An anti-cybercrime agreement was signed by South Africa's Minister of Justice and Correctional Services, Ronald Lamola, and France's Minister for Europe and Foreign Affairs, Catherine Colonna, on Monday.

The agreement was signed to improve the Special Investigating Unit's (SIU) cyber forensic capabilities, and to create an anti-corruption academy in Tshwane, which will support law enforcement and anti-corruption agencies within the Southern African Development Community (SADC) alongside the Commonwealth and Non-Commonwealth countries.

Lamola noted that South Africa was going to greatly benefit from this training process as it will enable the country's "forensic cyber capabilities and investigations to be on par with the standards of the world and the globe," adding cybercrime is not just national, but an international issue.

"This kind of cooperation will definitely be of great value and help to us as a country to enhance our skills and be able to deal with the cybercrimes in the country," he continued, SA News reported. "This will further boost confidence in the investment climate in our country that our cyberspace is safe and if anything happens, we will have the capabilities to investigate."

Colonna also acknowledged the importance of this agreement, and explained that it will represent a "window of what we are promoting in terms of bilateral cooperation."

She said this agreement "will yield results beneficial to the South African citizens and possibly to all the SADC region," before adding that the French experts have been working closely with SIU and successfully trained 22 officials, who possess the capability to educate other investigators.

"Since the very early stages of our cooperation, members of the SIU have been to France and have had see and experience the French expertise in the field of mostly cyber investigations. I call for those exchanges to grow," she continued.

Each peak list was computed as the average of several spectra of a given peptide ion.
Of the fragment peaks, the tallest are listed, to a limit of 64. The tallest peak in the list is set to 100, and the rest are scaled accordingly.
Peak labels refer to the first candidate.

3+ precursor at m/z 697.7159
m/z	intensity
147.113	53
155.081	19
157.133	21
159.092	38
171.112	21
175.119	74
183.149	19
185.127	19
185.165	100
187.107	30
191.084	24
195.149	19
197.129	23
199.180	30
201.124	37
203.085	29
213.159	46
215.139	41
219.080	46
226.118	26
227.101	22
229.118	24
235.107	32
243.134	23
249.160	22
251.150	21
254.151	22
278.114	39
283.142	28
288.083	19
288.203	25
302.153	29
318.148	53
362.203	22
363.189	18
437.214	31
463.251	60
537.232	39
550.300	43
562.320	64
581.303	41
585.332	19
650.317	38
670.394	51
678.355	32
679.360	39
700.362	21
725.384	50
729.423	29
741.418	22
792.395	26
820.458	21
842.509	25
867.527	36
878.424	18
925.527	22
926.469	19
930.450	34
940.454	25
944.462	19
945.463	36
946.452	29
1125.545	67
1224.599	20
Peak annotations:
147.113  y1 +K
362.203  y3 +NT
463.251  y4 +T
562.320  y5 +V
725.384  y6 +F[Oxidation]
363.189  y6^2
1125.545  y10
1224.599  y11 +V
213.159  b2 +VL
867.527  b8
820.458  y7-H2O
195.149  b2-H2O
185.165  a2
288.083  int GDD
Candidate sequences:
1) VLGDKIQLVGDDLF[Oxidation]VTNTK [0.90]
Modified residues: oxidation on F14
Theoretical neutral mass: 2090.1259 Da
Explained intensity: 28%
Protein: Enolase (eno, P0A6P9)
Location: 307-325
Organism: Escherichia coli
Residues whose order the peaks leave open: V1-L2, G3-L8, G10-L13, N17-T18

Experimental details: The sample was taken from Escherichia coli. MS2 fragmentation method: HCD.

Colonna was received by South African minister of International Relations and Cooperation Naledi Pandor on Monday, following which the meeting was held at the OR Tambo Building in the afternoon.

A statement issued by the South African government on Sunday disclosed that this visit will provide an opportunity for both countries to talk about their mutual interests, including "regional and international issues."

Before she visited South Africa, Colonna was asked about South Africa's neutral stance on the Russia-Ukraine conflict, to which she replied, "South Africa is a trusted partner for France."

France and South Africa share close diplomatic ties, with the former being one of the key investors in the African country. France has also supported South Africa in the first three South African Investment Conferences.

Moreover, French companies have created around 100,000 jobs for South Africans, apart from offering vocational and other training opportunities.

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